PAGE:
Has Toronto and every other big city become an absurdly expensive city to live in?
I look around at many young kids that are just starting out and even my own kids will have a difficult time to purchase a home in this city. Even with a good job in many cases a new home buyer will need a co signature from a family member or a guarantor to guarantee the mortgage or loan with the bank.
For every millennial leaving the Vancouver, Toronto and Montreal areas for elsewhere in their respective provinces, there are between seven and 12 millennials moving in from other provinces or countries. These three largest cities in Canada continue to be magnets for young, mobile talent, this is the dominant force shaping the urban demographics make-up, not the loss of millennials priced out of the market.
Contrary to popular belief, most millennials are not living the high life in the downtowns of large cities, but rather are living in less centrally located but more affordable neighborhoods, making ends meet with jobs for which many feel overqualified, and living with parents or roommates to save money.
Young people across the income spectrum who would like to build lives in Toronto are choosing to leave rather than pay the city’s ever-increasing rents. An average 27-year-old that’s meant moving fromToronto to Burlington or to Hamilton in search of an affordable apartment for himself or herself has to keep moving to the outreached areas to find something affordable.
Toronto has become an absurdly expensive city to live in. The living wage, that is, the minimum amount necessary for an individual to meet their basic needs, was $16.60 per hour or an annual income of $34,000. The cost of childcare in Toronto has risen by roughly 30 percent, rent has gone up an average of 13 percent, and the cost of public transit has grown by 36 percent. Home prices have gone through the roof, the average price for a one bedroom condominium downtown is around $500,000, and the average price for a single detached home is about 1.3 million.
If you make minimum wage, you can’t afford to live on your own in virtually any large Canadian city. There’s a big group of people who don’t make a lot but are working full-time and they can’t afford to rent in big cities. The people who live in downtown Toronto are not just corporate people. They’re also the people that staff lunch counters, people that drive in the food, clean offices and these folks are being pushed out of the downtown on the real estate side and rental side with no other choice but to move out and find a more affordable place to live and work.
The affordability issue disproportionately affects young, low-income workers who can’t afford to buy into many Canadian housing markets and are feeling the rental squeeze in most urban cities.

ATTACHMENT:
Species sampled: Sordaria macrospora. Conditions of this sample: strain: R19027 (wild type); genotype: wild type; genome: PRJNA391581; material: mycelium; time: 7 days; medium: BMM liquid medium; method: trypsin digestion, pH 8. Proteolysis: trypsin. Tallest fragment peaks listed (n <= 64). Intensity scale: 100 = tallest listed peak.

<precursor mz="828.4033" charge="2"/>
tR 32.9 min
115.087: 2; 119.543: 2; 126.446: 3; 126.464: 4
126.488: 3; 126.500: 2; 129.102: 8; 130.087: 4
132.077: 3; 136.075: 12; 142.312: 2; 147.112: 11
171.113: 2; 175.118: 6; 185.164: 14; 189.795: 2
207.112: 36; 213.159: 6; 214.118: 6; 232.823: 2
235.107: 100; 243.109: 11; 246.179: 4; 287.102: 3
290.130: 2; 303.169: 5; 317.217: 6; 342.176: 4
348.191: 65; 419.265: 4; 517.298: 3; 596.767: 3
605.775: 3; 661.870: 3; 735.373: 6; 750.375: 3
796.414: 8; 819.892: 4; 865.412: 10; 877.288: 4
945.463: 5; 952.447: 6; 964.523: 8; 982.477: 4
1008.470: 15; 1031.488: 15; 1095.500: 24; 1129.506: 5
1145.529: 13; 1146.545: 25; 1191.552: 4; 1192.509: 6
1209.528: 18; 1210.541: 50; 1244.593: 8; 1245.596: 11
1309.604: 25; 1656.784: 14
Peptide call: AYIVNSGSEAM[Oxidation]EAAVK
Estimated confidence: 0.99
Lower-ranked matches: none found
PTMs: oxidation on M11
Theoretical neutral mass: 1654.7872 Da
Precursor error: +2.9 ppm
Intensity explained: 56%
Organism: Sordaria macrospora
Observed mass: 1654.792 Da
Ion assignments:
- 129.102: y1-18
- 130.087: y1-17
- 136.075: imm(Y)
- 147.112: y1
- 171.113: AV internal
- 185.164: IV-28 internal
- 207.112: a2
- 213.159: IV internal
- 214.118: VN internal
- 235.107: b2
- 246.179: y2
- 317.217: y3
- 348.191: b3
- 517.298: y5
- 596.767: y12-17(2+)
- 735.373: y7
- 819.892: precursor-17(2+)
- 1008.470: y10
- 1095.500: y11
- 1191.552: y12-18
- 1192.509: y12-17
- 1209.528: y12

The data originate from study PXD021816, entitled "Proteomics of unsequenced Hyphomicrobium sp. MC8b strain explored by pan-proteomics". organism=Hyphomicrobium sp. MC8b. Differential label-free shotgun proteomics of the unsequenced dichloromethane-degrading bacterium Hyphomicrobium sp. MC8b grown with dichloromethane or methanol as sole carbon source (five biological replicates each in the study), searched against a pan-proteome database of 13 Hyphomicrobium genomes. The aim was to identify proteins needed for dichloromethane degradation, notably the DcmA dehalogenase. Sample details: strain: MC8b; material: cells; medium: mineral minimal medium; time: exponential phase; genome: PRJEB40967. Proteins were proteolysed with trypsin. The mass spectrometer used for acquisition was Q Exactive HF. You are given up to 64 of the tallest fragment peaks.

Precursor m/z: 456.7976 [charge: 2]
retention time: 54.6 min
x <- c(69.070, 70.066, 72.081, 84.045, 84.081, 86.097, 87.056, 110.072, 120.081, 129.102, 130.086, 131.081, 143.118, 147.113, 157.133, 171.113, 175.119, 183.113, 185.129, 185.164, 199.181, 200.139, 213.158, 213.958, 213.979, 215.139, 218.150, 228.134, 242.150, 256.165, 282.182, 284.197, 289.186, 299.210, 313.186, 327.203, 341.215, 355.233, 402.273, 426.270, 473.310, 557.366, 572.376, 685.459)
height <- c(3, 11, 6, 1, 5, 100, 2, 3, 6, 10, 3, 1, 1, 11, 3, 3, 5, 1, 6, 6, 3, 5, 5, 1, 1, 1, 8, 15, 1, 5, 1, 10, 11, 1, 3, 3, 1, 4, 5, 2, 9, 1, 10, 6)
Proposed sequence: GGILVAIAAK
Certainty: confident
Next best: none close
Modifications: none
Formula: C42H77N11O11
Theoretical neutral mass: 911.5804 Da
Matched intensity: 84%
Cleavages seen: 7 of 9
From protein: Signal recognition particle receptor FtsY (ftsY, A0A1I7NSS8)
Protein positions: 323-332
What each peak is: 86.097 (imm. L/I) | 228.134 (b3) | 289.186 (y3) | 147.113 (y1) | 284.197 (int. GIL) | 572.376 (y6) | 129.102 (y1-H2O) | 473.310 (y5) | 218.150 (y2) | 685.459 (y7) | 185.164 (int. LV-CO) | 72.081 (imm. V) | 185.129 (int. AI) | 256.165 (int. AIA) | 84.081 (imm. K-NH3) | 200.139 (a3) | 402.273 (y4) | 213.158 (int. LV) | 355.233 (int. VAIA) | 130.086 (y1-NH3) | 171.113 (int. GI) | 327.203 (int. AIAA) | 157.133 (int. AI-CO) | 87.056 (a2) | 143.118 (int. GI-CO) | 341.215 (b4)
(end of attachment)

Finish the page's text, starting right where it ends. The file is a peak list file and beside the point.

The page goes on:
The most recent financial research by most financial institutions shows how unaffordable this country has become as cities like Toronto and Vancouver are basically out of reach for anyone making less than $70,000. Young people opting to leave Toronto over rent prices is a bad sign for the city. This is not good for Toronto to lose diversity, otherwise we just hollow out the city.
The present situation is really an unaffordable time where we are in a peak housing crisis, most young people who would otherwise start families in the city being funnelled to far-away communities in order to afford to live.
The solution for Toronto and many other large cities in this country is to increase housing supply and make it affordable.
The federal Liberals made millennial home-buying a key priority in its most recent budget, and one policy change will be the introduction of a shared-equity mortgage that first-time, insured buyers can enter into with the Canadian Mortgage and Housing Corp.
However, there is a counter-argument that there are those that can’t afford to live here and once they are out, there are those that can. Our children that grew up here are being replaced by millennials from other countries that have the financial where with all to be able to live here, fair or unfair as that may seem, it’s the reality that we have to accept.
Millennials need to be realistic about what they can afford and should try to save as much money before going in and purchasing a home. A good start would be to save 30 to 40 per cent down payment because it will save you money when paying off the home.
That may mean living at home for a longer period of time with your parents or sharing accommodations until you are ready to make the financial move into a house or condominium.
Either way, living here in the big smoke is not getting easier. Older age groups are also struggling to keep up with the jones and l don’t see any changes on the horizon.